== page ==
• Create a new CssAnimationBuilder instance
  • Expressively create your animation sequence.
  • Start the animation.

AngularJS vs Angular 2

In the AngularJS version of the native slide toggle we used a CSS class selector for registering and activating our animation control. When an element contains that CSS class our animation service wraps the element and start listening to CSS class add/remove events, specifically the ng-hide event. Once a add/remove event for ng-hide was triggered the animation service kicked in. This was done by creating a angular recipe like this:

    .animation('.slide-toggle', ['$animateCss', function($animateCss) {
       // logic here

In the Angular 2 version we will use the same selector approach but we will centralise it around a directive.
Angular 2 is all about components, this is true for animation as well.
It is a powerful concept, we use the same API all over.
Let's see how a rough representation of the code above looks like in Angular 2:

    selector: '.slide-toggle'
export class SlideToggle {  
    private _animation: CssAnimationBuilder;
    constructor(animationBuilder: AnimationBuilder) {
        this._animation = animationBuilder.css();

We see that CssAnimationBuilder is the Angular 2 version on $animateCss in AngularJS.

Directives vs Components

If you get confused by the terms directive, component and their role in AngularJS vs Angular 2 I suggest deep diving into the tutorials in

Here a short walkthrough: The role of a Directive is to provide extra functionality and logic to UI Elements, usually DOM Elements.
A Component is also about providing functionality for UI Elements but it also about describing the UI itself. Every Component is a Directive, the Component class inherits/extends the Directive class.

So when I say Angular 2 is all about components it also means Angular 2 is all about directives

What's so powerful here?

In AngularJS calling app.animation requires us to provide a selector as the first parameter, app.service requires a service name as the first parameter, a function as the first parameter and so on... you get the point.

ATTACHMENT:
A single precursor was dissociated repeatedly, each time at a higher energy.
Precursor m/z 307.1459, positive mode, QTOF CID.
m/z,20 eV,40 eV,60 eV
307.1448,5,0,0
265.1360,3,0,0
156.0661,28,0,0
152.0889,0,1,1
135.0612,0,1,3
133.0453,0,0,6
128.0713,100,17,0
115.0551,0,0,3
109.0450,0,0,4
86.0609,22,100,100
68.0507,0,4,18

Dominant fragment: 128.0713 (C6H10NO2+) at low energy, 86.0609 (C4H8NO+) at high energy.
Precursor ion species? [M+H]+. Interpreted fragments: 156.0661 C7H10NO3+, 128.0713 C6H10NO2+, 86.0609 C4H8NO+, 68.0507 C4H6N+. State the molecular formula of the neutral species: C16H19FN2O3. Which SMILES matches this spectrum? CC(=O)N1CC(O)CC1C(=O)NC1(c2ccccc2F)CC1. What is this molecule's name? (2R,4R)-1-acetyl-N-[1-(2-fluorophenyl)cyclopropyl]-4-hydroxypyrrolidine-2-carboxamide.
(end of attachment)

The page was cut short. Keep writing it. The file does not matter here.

Looking at the AngularJS code, it's hard to figure right away that this animation function wraps all elements with the selector provides in the first parameter.
Looking at the Angular 2 code it's easy to figure that out.


A slightly different approach

The CssAnimationBuilder does not support acting upon CSS class change event at this moment so we will take a slightly different approach, we will trigger a slide toggle based on state, a boolean value. Think ngIf but instead of creating or destroying elements we will hide them with animation. This is the same behaviour implemented by by bootstrap Collapse plugin.

Basic logic

  • Use an attribute directive
  • Bind the value of the attribute (boolean) to a property on the directive.
  • Listen to changes in the attribute value.
  • On change, trigger animation.

Living inside a Angular 2 Directive

A Directive extends a UI Element. It can add new attributes to the element, emit output values, change state and add logic. A Directive also enjoys the rich eco system Angular 2 has to offer, Dependency Injection, Change Detection and Life cycle management are the core features we will use in our directive.

Building the flow

First let's build a basic flow, how changes in state flow through our directive and trigger an action. There is no animation here, just handling everything up to the point when we need to trigger an animation.

import {Directive, OnChanges, ElementRef, Input} from 'angular2/core';  
import {AnimationBuilder} from 'angular2/src/animate/animation_builder';  
import {CssAnimationBuilder} from 'angular2/src/animate/css_animation_builder';

    selector: '[collapse]'
export class Collapse implements OnChanges {